Document Type

Article

Journal/Book Title/Conference

Huntington Library Quarterly

Volume

75

Issue

2

Publisher

University of Pennsylvania Press

Publication Date

6-1-2012

First Page

171

Last Page

211

DOI

10.1525/hlq.2012.75.2.171

Abstract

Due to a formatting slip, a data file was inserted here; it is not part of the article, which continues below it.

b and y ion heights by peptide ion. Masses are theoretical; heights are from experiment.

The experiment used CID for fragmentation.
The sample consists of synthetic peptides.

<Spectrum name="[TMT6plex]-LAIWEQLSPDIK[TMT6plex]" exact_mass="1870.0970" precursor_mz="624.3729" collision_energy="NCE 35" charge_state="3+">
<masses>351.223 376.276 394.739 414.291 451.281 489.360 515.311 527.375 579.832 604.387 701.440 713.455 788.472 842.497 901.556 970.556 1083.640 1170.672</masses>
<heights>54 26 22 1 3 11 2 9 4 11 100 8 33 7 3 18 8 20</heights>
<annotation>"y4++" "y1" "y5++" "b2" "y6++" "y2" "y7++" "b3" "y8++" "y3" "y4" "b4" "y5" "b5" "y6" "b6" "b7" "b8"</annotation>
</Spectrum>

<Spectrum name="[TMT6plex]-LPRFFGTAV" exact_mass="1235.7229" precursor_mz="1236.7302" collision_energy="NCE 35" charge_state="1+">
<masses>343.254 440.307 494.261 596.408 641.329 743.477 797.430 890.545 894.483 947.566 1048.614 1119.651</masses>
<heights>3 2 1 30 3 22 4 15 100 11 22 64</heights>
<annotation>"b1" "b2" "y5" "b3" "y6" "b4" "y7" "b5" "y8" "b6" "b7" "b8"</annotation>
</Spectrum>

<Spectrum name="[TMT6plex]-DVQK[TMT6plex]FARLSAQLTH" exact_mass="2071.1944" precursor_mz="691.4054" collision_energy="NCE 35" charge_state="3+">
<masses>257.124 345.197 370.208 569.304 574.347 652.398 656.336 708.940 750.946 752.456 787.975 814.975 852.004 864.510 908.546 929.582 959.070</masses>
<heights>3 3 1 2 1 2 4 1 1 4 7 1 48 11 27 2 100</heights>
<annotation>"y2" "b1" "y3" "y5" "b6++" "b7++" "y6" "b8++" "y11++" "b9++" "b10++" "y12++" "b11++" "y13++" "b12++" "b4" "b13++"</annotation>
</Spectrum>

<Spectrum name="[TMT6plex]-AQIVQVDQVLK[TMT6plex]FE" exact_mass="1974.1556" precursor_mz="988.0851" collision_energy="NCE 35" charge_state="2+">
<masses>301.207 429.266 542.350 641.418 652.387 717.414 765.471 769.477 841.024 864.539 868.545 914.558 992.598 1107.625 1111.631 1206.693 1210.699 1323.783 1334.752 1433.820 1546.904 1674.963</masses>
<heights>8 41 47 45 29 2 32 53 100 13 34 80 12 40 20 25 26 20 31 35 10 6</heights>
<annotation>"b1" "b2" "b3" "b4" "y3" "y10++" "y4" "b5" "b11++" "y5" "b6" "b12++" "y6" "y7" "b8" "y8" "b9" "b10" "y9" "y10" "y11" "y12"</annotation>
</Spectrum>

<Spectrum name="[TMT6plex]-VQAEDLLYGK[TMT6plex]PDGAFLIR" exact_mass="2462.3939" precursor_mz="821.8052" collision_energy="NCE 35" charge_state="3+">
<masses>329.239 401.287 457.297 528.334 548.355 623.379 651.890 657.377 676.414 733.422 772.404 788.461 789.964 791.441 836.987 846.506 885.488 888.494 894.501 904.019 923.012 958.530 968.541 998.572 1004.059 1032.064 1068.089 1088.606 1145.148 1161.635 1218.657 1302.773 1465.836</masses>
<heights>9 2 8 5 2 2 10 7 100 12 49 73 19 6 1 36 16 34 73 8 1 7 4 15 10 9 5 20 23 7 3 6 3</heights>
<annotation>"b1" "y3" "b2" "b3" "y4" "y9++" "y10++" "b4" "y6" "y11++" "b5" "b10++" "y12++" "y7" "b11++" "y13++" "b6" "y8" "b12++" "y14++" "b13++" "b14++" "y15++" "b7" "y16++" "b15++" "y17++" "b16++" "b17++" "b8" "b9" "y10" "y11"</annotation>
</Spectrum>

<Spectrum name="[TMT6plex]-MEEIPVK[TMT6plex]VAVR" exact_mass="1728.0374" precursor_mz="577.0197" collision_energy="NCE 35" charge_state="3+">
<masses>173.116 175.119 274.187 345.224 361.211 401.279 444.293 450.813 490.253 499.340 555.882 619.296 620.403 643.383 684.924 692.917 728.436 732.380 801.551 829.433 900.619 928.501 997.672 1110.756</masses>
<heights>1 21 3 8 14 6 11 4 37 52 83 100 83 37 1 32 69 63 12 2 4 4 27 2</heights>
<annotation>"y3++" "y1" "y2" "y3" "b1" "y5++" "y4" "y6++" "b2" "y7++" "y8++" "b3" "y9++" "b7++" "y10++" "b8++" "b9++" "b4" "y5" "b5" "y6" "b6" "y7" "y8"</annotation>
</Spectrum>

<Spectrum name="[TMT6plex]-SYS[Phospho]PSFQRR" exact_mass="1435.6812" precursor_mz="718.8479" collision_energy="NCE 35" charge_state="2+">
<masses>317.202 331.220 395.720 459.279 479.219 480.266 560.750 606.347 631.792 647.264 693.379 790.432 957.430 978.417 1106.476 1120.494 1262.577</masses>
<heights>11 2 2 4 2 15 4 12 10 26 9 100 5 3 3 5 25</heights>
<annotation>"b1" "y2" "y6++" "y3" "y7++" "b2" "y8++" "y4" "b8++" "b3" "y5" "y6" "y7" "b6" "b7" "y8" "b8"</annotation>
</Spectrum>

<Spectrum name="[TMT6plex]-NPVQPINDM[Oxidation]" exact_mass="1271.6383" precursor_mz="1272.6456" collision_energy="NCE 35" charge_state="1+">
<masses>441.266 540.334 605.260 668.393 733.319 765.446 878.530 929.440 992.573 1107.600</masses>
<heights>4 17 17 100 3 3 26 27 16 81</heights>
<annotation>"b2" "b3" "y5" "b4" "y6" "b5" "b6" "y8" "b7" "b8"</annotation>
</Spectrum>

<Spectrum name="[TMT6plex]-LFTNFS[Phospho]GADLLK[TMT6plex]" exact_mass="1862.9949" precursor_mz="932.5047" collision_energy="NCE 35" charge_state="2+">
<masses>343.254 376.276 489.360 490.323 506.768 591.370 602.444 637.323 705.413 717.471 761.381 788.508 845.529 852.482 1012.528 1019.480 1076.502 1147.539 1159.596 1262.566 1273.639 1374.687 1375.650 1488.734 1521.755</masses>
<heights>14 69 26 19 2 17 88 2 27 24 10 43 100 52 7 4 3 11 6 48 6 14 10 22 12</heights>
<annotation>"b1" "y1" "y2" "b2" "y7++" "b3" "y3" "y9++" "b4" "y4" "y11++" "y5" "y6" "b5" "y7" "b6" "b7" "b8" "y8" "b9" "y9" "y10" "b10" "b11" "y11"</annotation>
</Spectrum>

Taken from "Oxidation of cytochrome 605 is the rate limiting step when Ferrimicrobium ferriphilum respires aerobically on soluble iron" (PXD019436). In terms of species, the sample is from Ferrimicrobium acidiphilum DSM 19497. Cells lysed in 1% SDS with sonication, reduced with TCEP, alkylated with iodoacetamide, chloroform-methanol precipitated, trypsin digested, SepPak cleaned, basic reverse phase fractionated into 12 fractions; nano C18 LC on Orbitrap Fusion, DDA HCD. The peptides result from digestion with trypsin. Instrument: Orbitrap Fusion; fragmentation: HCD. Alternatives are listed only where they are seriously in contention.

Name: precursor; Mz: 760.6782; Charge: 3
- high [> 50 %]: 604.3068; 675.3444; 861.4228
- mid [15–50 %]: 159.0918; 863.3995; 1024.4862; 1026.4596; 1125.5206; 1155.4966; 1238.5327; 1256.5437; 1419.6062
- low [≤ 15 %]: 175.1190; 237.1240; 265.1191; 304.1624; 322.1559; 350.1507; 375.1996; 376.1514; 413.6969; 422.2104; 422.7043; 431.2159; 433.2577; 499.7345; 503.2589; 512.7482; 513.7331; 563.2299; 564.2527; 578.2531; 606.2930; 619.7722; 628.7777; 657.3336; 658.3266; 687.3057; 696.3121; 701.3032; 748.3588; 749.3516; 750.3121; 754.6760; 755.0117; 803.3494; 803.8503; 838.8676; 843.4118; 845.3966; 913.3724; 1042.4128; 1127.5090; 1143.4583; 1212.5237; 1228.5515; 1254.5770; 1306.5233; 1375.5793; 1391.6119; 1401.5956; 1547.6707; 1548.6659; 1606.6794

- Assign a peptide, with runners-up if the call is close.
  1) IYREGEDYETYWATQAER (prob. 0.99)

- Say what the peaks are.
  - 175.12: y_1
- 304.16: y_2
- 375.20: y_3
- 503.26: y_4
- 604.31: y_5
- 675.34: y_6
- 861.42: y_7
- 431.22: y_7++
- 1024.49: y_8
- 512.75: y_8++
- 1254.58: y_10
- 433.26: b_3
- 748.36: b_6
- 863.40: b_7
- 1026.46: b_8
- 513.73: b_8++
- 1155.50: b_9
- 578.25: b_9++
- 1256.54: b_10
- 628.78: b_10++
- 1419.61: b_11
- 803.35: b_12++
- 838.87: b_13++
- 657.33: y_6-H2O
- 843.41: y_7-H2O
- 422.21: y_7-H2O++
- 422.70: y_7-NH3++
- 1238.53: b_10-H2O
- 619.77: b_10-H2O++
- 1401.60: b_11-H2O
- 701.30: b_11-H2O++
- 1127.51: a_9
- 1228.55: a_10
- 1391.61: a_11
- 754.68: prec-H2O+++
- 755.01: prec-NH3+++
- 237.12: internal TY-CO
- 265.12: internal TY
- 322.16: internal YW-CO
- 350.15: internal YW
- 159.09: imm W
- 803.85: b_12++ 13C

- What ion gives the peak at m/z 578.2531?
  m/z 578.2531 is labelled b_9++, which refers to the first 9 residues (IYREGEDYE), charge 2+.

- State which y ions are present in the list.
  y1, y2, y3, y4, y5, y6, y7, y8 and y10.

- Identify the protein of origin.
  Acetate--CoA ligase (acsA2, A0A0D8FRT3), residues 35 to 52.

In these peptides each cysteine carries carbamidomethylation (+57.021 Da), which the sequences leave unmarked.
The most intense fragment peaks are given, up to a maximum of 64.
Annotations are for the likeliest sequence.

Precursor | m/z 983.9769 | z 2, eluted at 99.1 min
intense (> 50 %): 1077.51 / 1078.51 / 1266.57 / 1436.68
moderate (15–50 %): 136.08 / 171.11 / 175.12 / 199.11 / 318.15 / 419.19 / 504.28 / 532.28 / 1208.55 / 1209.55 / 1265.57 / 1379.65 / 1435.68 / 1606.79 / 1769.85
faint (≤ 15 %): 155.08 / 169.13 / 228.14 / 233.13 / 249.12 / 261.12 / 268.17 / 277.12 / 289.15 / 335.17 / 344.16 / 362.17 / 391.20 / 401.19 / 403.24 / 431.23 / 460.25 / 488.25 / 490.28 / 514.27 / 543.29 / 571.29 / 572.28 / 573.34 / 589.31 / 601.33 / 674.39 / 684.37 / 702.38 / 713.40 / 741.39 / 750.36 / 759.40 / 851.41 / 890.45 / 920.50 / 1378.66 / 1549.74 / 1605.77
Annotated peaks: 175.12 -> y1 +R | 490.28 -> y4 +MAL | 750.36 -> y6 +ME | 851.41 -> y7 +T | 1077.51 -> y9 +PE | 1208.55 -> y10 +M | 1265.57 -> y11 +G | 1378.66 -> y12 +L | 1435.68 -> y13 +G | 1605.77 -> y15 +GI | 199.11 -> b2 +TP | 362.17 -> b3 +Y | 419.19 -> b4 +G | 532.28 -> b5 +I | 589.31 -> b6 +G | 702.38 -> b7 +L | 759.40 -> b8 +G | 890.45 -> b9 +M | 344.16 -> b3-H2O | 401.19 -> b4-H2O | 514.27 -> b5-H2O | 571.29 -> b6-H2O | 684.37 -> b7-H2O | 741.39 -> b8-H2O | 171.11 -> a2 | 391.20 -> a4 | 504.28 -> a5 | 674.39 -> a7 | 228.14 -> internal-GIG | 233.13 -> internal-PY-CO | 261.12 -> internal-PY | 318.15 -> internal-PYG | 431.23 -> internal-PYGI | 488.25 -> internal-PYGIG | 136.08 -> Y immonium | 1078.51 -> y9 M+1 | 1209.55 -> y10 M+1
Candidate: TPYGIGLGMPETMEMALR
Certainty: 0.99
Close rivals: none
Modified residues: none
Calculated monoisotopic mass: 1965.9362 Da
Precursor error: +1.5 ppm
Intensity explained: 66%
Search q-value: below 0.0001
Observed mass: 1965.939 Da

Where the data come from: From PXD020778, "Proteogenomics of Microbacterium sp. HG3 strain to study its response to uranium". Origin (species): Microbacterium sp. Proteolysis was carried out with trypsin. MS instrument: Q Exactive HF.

The Ellesmere Psalter-Hours (EL 9 H17) consists of two distinct but related manuscripts, an earlier Psalter and a later partial Book of Hours written and illuminated in England between about 1310 and 1325. Alexa Sand shows what this unusual book reveals about lay devotion as an expression of class ambition and social networking among the gentry of northwestern England in this period of internecine strife and political turmoil. The manuscript’s material structure and its iconographic, textual, and heraldic contents reflect its emulation not only of similar prayer books created for laywomen belonging to the gentry class but also of specific products of a higher level of patronage extending from the upper aristocracy into the ranks of royalty itself. In particular, the book’s connection to the Nuremberg Hours indicates the degree to which devotional piety was linked to social aspiration.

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